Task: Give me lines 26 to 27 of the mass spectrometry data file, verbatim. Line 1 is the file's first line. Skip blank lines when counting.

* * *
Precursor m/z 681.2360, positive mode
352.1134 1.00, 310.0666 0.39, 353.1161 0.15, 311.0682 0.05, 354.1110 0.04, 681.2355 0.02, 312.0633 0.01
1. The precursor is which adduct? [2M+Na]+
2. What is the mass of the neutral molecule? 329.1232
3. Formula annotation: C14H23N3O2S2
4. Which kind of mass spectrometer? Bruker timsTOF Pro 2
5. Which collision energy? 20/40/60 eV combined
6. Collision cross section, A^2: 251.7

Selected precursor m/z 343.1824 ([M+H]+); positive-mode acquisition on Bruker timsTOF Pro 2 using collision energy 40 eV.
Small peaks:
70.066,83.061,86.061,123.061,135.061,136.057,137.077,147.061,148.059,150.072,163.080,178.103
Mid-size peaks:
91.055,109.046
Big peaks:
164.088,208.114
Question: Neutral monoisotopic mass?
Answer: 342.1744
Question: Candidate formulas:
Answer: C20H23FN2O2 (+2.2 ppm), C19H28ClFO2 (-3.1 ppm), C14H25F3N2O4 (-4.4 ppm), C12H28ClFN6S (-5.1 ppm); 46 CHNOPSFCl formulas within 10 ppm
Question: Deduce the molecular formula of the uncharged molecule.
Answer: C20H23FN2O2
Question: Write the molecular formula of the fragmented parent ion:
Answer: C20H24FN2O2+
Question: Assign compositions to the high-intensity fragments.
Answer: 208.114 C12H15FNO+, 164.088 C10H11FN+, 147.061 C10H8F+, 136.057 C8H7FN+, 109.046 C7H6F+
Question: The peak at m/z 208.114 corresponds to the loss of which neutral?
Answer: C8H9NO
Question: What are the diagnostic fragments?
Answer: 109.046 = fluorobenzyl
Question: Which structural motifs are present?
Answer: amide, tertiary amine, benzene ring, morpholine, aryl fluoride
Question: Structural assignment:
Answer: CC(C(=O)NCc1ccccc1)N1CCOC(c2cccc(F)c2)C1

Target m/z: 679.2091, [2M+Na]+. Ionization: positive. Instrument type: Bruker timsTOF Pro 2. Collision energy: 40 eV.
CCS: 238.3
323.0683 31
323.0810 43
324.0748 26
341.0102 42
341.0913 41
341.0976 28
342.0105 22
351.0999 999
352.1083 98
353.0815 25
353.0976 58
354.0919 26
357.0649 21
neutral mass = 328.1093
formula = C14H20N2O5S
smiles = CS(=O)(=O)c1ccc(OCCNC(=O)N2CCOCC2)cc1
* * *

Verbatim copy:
Question: The peak at m/z 208.114 corresponds to the loss of which neutral?
Answer: C8H9NO